Fulton Lecture Discusses Why Madison Matters

This year's Maurice and Muriel Fulton Lectureship in Legal History featured James T. Kloppenberg, Charles Warren Professor of American History at Harvard University. During his talk, “Why Madison Matters: Rethinking Democracy in America,” Kloppenberg discussed the development of the United States Constitution and its range of meanings as they were understood by eighteenth-century Americans. Drawing from Madison's writings along with those of other founding fathers, including James Wilson and Alexander Hamilton, Kloppenberg suggested that they aimed not merely to balance competing interests but to pursue what Madison called “justice and the general good.”

"[Madison] opposed the idea that the senate should represent states rather than population," Kloppenberg said during the lecture. "He rejected that provision as undemocratic, as many of us do now, because it gave disproportionate power to the states with the smallest populations. Like his friend and chief ally James Wilson he preferred the direct election not only of congressmen and senators but also of the president—a scandalous idea at the convention. Madison was ambivalent about slavery, which some delegates condemned, but which Georgia and South Carolina refused to allow even to come to the convention floor for debate. Madison wanted the Federal Government to have a veto over state legislation, his “negative” as he called it, was just another idea that the convention rejected. But gradually, Madison reconciled himself to the compromises that were necessary to placate the small states and the slave states. When the constitution was sent to the states for ratification, Madison pocketed his disappointments. He decided to defend the constitution not as perfect, but as the best the delegates could do.”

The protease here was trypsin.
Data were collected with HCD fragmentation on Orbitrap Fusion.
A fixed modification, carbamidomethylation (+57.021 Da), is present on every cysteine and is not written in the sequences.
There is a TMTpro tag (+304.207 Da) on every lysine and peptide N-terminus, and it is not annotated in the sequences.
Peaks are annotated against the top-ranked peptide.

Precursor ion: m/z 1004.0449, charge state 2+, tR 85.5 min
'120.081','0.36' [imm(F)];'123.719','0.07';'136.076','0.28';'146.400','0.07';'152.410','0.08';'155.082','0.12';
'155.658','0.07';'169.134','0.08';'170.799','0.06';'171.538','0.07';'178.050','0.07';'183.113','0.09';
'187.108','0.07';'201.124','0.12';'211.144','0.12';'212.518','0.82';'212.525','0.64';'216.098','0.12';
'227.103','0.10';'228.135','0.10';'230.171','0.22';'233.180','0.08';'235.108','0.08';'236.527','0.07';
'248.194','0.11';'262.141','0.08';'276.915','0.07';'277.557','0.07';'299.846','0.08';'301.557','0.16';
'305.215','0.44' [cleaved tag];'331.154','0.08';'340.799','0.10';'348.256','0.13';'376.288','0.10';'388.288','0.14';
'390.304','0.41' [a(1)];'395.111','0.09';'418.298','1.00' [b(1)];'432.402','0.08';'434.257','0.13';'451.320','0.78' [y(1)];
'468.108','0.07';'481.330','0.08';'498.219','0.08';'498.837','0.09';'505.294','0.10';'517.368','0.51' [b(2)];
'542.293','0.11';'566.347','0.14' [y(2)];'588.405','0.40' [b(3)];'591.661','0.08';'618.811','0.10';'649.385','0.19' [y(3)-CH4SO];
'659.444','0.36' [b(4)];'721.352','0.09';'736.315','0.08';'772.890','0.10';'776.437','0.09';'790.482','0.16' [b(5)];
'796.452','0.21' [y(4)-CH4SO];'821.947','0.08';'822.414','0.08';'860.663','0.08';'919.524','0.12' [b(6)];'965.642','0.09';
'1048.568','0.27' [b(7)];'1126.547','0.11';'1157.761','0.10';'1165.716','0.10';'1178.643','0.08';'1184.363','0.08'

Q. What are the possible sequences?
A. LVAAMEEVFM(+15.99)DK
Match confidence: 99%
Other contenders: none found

A full video of the lecture can be viewed above.